Geryk Analysis: Wargaming
Brooski - Columns - Comments - 10/03/05

I pulled a bunch of old wargames out of the closet recently. I was cleaning the house and finally decided to see if I could sell some old games that I was never going to play again on eBay. I have boxes and boxes of them, so I was only making a dent, but I had to start somewhere. There were old computer games in there, as well as boardgames. I found the jacket to the old Chris Crawford classic Patton vs Rommel that I think was the first game to do simultaneous, continuous-time movement and combat resolution. Or something. You gave orders to little boxes and watched them go attack other little boxes. Cute. I remember having a lot of fun with that game.



I remember having a lot of fun with old computer games. North Atlantic í86 was one that I played over and over. I can remember watching the little text adventure that made up the combat resolution: you watched the Tomcats fire their missiles, and the Badgers and Backfires launch their ASMís, and wondered how many would get through to your fleet. Pretty tense stuff considering it was all in your head.

Funny thing, though: while I remember the fun I had with all these games (Kampfgruppe, Eighth Air Force, War in Russia, Carrier Strike) I have absolutely no desire to replay them. You can actually download a legitimate, free, updated version of War in Russia from Matrix Games that will run under Windows XP. But fifteen minutes after I started playing it, I realized I had no desire to play it anymore. It was fun then, but it isnít fun now. Thatís not a knock against the game, because there really arenít any old computer wargames I want to play. That kind of sucks.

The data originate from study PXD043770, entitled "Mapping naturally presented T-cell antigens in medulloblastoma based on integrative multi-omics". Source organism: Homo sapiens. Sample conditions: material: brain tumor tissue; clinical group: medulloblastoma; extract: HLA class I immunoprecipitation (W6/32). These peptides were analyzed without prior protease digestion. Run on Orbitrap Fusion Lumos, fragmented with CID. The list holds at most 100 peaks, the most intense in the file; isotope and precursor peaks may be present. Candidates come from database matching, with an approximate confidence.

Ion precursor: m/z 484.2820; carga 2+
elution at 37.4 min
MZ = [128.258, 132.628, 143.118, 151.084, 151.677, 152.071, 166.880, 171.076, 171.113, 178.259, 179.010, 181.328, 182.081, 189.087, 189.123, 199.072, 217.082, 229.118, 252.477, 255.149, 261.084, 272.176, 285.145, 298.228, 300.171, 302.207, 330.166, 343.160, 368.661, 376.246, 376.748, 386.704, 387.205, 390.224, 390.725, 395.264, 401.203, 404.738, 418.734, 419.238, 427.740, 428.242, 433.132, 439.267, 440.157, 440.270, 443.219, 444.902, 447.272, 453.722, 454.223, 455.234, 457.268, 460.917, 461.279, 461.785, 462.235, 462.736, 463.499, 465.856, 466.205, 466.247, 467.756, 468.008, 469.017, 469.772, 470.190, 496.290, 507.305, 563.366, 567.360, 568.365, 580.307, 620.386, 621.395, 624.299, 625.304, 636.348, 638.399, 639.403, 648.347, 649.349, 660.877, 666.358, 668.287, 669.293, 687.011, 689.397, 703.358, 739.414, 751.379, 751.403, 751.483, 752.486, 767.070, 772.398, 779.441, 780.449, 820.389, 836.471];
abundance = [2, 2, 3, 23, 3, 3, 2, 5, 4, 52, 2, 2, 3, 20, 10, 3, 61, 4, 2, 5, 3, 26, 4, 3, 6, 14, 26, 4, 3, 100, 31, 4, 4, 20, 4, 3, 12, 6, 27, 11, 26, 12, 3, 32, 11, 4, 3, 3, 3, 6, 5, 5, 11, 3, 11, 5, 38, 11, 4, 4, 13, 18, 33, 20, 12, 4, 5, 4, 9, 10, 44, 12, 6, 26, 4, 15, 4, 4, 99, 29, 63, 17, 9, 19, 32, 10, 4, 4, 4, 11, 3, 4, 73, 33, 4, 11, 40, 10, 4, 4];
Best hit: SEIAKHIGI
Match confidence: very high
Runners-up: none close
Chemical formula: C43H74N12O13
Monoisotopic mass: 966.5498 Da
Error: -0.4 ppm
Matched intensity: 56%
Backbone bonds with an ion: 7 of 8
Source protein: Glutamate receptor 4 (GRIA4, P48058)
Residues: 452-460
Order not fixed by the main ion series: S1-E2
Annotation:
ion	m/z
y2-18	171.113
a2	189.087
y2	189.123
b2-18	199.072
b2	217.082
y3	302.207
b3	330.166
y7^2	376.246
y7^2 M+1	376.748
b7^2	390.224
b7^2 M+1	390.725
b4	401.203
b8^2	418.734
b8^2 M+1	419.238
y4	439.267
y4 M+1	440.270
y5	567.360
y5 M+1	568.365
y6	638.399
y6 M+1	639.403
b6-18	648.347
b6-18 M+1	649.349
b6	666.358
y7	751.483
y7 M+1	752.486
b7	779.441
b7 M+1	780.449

By contrast, there are tons of old boardgames Iíd like to play again. True, a lot of them are just as uninteresting to me now as old computer games are. But there are many notable exceptions. Iíd play Conquistador, a game from the mid-Seventies, any time. In fact, I recently started a PBEM game using the free Cyberboard utility, and am having a blast. There is a web utility for playing Avalon Hillís Dune boardgame online, and I can vouch for the fact that itís excellent. I could name a dozen boardgames off the top of my head that I would play right now if someone came over to play them. Thatís totally without thinking. Give me a second in between thinks and I could name you two dozen more.

So whatís the deal? Why arenít there any computer wargames I would come back to thirty, twenty, or even ten years later? There are a bunch of reasons. Computer wargaming is a less mature segment of the market than board (war)gaming, certainly. But I also think computer wargaming is suffering from a design crisis. The programmers who used to be able to write games by themselves (and still do) arenít designers. And wargaming needs some seriously new design ideas for its games.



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